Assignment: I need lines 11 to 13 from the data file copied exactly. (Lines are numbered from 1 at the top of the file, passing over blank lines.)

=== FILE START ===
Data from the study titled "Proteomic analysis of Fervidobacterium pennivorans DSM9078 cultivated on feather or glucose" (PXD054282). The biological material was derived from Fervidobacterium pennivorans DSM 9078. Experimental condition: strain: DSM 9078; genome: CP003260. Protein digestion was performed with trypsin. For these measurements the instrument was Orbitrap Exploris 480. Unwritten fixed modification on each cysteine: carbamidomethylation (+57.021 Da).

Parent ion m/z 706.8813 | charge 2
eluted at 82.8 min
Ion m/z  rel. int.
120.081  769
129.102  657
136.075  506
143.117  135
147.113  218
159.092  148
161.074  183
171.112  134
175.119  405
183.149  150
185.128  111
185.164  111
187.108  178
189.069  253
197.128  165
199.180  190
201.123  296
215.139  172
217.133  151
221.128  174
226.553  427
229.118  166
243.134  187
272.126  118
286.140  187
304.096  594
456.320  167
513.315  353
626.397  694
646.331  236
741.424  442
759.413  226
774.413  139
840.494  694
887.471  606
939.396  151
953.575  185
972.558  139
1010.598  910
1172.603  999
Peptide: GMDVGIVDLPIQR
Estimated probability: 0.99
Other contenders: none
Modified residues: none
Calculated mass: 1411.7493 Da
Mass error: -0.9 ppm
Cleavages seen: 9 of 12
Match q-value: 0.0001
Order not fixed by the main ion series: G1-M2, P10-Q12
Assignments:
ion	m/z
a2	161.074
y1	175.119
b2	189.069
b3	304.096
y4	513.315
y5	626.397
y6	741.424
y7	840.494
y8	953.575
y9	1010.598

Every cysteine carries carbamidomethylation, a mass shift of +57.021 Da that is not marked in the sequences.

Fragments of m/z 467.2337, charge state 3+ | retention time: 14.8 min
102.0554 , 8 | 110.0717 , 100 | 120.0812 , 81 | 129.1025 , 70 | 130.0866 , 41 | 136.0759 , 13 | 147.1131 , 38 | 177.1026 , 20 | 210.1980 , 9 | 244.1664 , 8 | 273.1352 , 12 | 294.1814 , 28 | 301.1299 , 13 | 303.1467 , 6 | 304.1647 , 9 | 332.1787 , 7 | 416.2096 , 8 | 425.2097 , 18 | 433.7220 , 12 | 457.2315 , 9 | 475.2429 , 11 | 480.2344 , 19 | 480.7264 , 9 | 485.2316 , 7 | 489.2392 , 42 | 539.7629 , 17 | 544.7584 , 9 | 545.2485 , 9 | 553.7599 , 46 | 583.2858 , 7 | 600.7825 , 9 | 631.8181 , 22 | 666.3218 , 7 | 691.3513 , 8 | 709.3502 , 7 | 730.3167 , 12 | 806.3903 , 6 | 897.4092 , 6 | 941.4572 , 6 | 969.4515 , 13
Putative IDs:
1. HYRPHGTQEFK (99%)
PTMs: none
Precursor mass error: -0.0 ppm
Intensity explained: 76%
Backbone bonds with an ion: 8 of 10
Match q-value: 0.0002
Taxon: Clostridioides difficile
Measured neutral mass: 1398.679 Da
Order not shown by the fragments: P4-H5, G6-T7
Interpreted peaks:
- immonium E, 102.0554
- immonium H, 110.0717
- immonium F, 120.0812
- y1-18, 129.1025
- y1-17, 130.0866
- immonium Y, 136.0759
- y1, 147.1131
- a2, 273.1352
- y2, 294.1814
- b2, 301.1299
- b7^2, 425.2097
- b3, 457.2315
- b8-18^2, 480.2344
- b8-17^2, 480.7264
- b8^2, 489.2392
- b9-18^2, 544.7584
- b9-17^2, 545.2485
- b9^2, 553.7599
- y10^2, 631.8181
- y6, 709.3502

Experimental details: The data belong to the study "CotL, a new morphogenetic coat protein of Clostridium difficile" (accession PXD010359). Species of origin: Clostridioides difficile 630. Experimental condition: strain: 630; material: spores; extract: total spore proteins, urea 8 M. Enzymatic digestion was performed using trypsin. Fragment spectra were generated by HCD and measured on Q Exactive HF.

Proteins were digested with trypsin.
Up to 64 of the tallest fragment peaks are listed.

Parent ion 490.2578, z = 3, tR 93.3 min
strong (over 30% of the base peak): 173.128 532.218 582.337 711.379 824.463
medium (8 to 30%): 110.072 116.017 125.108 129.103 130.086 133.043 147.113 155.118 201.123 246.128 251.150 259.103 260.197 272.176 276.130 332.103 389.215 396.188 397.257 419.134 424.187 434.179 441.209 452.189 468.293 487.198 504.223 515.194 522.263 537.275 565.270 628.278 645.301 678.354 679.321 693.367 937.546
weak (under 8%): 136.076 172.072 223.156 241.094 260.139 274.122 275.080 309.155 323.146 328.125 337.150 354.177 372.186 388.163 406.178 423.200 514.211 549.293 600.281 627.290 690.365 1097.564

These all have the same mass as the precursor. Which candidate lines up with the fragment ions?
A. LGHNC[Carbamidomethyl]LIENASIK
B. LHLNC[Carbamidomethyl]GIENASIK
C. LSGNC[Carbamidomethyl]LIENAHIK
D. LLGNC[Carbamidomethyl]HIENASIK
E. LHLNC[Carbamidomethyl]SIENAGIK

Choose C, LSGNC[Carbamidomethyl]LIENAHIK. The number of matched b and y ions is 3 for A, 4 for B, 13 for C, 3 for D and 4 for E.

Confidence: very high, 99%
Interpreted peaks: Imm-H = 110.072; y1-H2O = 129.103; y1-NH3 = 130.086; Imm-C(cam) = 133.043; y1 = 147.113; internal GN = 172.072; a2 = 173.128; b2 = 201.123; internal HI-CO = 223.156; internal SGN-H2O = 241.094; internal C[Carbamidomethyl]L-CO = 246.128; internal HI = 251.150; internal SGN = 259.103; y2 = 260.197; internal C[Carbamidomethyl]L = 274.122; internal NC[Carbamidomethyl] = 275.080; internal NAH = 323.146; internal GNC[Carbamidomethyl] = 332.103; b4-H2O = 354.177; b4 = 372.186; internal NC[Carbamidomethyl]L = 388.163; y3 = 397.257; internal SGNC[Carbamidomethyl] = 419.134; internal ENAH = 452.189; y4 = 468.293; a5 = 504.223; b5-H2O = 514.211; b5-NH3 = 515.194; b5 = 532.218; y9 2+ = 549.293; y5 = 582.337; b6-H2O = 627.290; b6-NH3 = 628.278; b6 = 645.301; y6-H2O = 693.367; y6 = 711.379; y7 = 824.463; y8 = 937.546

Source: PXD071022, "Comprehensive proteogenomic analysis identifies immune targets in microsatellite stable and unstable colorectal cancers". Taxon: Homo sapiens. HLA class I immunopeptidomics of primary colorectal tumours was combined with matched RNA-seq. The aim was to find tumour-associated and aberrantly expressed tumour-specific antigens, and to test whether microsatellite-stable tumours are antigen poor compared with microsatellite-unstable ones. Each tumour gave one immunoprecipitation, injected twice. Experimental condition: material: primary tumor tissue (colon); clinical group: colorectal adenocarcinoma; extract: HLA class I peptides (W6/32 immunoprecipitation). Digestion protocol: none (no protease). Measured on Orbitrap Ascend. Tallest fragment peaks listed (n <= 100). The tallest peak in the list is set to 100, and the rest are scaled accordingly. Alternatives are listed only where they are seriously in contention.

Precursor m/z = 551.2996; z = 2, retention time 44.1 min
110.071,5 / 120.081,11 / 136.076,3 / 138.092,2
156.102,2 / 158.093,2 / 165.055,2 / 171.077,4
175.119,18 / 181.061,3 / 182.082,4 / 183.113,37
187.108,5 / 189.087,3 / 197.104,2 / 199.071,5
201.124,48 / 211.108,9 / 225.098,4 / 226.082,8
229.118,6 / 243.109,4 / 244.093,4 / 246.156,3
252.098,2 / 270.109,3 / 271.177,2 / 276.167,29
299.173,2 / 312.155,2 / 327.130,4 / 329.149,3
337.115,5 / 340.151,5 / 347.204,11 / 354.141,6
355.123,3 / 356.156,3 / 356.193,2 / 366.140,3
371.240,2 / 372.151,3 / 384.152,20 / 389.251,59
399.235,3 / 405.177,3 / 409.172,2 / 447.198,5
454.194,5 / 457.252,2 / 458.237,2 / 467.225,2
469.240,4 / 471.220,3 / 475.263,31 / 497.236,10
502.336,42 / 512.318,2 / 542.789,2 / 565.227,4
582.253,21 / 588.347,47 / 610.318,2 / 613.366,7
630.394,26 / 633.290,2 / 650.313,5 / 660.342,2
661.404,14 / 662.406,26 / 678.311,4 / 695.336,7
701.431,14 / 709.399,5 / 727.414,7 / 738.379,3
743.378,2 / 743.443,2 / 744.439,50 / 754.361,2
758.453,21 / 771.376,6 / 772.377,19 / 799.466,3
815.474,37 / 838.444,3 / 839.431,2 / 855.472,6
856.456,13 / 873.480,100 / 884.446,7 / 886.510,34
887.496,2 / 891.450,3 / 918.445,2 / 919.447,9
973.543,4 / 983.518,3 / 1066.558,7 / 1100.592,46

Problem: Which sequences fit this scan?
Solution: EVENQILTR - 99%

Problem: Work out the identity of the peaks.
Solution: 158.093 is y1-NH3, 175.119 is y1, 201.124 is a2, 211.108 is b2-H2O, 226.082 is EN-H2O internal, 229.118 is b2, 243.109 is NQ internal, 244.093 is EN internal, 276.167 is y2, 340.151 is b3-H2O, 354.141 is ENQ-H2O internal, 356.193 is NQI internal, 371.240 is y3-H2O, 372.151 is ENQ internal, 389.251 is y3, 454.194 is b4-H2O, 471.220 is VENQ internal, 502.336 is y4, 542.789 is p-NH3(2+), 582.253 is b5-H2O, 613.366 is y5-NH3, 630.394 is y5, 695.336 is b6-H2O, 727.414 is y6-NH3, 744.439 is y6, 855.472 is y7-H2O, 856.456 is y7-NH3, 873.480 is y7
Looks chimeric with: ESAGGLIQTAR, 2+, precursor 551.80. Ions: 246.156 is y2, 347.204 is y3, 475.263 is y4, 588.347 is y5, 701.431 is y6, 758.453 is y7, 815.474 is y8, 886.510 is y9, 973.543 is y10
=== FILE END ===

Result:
161.074  183
171.112  134
175.119  405